Setting clear boundaries doesn't mean you're a dictator, depending on how you go about this, of course. But setting boundaries gives your team explicit instruction on what you expect from them, what is acceptable and what is not, and what their future at the company looks like. When leaders are too lenient, people will take advantage of that, as any of us will do in similar situations. Unfortunately, that's just human nature. It's complicated to set and implement boundaries later when there are no clear boundaries. At the beginning, and I saw this so many times in companies and teams that I've helped where leaders want to create a casual working environment, flat management structures, and social working vibes. To be clear here, I'm not suggesting that all sense of enjoyment should be drained from the working space, but it's difficult to establish a productive workplace if you don't set the direction or are unclear about what you expect from your employees. Employees become frustrated with other team members they feel do not have the same work ethic or motivation they do, and introducing new roles and policies becomes contentious, and keeping the team happy becomes almost impossible. We all do better in a secure environment where we understand what is expected of us and always know the consequences.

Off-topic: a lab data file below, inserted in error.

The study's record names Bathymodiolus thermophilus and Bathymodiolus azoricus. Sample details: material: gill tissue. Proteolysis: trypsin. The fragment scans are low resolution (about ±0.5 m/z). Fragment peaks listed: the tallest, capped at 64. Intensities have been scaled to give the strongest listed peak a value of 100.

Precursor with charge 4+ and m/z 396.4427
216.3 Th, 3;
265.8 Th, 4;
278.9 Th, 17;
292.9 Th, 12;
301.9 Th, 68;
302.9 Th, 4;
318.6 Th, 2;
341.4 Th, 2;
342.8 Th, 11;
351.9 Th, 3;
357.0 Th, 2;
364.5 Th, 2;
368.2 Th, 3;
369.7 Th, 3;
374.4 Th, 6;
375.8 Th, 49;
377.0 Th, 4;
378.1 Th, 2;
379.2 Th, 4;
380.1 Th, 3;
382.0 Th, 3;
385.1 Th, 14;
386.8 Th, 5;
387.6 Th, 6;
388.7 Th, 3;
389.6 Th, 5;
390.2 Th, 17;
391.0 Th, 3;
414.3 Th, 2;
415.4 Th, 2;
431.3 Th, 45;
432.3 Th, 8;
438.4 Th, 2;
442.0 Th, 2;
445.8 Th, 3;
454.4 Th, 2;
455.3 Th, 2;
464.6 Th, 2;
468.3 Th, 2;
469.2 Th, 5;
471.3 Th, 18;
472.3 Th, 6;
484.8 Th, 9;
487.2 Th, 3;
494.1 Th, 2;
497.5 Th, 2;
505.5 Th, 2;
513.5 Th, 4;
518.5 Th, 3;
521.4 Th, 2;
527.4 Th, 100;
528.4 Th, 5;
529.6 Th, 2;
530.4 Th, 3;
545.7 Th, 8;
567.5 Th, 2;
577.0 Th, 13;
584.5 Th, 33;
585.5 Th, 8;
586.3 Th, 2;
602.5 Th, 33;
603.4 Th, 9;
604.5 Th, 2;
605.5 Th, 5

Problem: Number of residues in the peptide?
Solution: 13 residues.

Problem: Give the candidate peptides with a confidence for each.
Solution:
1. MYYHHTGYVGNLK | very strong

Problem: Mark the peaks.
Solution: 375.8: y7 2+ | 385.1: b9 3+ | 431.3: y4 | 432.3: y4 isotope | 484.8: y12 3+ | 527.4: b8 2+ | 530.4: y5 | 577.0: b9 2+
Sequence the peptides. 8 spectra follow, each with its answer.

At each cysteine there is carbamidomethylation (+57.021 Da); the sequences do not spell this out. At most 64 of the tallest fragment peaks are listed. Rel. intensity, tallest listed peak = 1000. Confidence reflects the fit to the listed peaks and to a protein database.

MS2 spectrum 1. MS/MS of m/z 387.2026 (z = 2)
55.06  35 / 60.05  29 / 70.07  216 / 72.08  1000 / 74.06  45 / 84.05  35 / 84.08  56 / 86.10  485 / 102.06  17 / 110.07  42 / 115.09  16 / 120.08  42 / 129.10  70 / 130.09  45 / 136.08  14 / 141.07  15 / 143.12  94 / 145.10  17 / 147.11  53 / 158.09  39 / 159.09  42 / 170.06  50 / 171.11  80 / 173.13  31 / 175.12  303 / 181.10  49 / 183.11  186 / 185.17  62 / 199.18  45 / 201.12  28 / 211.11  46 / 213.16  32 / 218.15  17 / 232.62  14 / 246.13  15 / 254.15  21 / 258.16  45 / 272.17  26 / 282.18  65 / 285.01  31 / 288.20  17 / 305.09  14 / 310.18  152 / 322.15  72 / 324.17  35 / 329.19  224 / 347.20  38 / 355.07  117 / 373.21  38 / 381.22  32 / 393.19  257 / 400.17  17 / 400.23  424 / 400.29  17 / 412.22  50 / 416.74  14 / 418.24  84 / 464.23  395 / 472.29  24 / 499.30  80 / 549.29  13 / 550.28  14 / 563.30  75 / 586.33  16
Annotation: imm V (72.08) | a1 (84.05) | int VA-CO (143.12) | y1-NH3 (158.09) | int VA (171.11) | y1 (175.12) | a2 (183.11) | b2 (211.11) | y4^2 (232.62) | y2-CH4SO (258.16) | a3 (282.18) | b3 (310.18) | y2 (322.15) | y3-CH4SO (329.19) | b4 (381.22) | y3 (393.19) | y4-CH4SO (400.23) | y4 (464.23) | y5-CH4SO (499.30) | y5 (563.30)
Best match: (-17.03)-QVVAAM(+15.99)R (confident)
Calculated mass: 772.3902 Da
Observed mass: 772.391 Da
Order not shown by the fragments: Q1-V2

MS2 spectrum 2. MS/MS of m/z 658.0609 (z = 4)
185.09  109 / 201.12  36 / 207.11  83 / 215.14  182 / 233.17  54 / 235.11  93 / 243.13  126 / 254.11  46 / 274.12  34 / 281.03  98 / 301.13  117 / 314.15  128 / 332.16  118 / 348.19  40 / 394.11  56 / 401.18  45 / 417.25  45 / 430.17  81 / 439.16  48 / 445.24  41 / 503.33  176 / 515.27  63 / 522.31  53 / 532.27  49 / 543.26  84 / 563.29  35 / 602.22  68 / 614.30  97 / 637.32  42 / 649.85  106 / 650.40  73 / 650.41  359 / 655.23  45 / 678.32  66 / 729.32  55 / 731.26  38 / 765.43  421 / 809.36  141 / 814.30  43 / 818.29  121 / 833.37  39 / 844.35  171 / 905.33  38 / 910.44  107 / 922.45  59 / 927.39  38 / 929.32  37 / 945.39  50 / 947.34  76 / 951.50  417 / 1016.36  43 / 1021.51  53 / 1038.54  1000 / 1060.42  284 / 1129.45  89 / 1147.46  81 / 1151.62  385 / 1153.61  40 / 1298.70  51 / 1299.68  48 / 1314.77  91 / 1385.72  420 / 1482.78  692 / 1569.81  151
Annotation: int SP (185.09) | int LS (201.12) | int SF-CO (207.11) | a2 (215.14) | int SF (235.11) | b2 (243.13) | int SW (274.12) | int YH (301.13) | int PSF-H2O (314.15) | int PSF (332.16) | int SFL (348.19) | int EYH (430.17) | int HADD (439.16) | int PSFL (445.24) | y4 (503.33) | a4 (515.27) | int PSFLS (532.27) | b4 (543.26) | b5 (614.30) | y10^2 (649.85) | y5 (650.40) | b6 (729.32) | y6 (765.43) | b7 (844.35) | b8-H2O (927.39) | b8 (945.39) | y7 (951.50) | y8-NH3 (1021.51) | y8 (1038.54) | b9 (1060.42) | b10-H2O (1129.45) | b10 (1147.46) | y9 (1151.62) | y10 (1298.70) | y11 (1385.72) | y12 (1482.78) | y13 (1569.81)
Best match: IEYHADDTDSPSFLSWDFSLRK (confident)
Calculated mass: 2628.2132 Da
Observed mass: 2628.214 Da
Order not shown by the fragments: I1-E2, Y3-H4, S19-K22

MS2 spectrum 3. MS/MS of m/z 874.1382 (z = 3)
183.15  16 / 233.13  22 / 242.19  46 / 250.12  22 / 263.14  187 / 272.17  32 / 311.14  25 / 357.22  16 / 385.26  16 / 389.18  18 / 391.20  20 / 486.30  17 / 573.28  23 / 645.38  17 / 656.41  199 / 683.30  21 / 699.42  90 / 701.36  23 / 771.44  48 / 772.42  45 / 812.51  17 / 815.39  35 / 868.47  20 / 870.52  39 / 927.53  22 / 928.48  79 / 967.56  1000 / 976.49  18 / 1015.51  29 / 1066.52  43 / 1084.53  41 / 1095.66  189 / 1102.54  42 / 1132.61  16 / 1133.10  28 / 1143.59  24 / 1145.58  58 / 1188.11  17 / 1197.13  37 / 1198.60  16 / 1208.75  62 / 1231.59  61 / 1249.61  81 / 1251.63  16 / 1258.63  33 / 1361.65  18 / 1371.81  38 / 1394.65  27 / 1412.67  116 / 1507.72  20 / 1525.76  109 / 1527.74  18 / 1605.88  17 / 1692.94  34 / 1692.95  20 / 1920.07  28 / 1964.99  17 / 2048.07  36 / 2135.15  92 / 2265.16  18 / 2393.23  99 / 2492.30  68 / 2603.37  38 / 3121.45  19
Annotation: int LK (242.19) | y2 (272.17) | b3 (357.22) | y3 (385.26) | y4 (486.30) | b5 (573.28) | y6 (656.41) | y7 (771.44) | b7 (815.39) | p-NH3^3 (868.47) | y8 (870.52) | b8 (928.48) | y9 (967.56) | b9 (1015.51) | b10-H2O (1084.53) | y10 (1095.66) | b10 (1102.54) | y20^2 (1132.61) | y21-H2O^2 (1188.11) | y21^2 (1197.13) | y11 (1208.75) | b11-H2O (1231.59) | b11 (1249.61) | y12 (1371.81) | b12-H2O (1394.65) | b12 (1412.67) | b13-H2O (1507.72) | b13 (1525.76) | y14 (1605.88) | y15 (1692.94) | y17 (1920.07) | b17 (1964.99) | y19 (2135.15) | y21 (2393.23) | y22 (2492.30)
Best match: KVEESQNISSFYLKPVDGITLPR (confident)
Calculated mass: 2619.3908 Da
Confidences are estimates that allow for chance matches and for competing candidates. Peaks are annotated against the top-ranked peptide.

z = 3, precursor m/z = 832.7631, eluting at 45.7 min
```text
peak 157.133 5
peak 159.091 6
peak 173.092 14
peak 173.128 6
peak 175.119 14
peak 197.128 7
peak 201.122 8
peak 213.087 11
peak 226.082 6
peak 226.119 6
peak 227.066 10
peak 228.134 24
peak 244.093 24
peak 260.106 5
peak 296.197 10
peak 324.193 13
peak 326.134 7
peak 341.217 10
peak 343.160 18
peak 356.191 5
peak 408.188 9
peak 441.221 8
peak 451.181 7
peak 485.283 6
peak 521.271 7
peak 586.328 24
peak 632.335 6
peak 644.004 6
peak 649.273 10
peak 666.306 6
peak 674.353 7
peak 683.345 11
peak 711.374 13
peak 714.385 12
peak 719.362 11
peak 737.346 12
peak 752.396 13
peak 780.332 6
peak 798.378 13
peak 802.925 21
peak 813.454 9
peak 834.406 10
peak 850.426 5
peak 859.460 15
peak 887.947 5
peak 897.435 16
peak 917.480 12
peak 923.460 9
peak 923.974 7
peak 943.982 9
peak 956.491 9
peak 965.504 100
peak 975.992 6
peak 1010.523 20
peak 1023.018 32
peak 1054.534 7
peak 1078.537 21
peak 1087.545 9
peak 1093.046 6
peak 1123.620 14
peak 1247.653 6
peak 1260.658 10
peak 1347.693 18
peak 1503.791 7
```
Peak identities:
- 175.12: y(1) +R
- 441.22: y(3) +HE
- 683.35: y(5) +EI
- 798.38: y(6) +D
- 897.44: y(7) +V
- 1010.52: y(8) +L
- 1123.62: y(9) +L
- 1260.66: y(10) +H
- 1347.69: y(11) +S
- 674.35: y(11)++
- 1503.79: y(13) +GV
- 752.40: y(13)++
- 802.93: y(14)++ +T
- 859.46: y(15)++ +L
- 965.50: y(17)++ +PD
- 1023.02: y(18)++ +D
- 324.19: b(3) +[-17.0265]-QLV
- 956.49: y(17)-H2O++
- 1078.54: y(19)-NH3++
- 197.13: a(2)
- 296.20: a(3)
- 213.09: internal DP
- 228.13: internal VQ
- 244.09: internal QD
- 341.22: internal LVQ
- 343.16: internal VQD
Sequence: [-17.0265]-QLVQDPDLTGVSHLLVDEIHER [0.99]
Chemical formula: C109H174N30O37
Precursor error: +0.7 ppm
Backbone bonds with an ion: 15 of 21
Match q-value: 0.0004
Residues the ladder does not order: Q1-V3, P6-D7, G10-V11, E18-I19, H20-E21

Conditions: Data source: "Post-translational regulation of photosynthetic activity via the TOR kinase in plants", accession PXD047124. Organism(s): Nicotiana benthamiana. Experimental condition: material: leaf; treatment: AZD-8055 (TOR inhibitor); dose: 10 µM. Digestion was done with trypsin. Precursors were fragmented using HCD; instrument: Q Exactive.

[00:10:43.240] - Jeanne

If we or others don't meet these expectations. The next one is to teach, and we often forget that. To put it as bluntly as possible, leadership is not for you if you're not into teaching and sharing knowledge. I'm sure I've rattled many cages with this sentence, but that doesn't change the truth. We do best when we are challenged, when we're learning new things, evolving, growing. When we stagnate, we become demotivated and depressed and despondent. The chances are, if you are in this position of power, you hold an immense amount of knowledge you can share, and taking the time to invest in sharing your expertise with other employees has such a huge payoff. Ultimately, we are all chasing time. And the more things you take off your plate and can entrust to others without the need to micromanage, the more time you have to pursue your own growth and the vision you have for your company. Now, just a hint here if you think it's impossible not to micromanage because too many mistakes occur, then I have two harsh truths to share with you. Here. One you are not managing your team effectively with the right style and the right approach, considering the different strengths that the different people in your team bring to the team.


[00:12:07.180] - Jeanne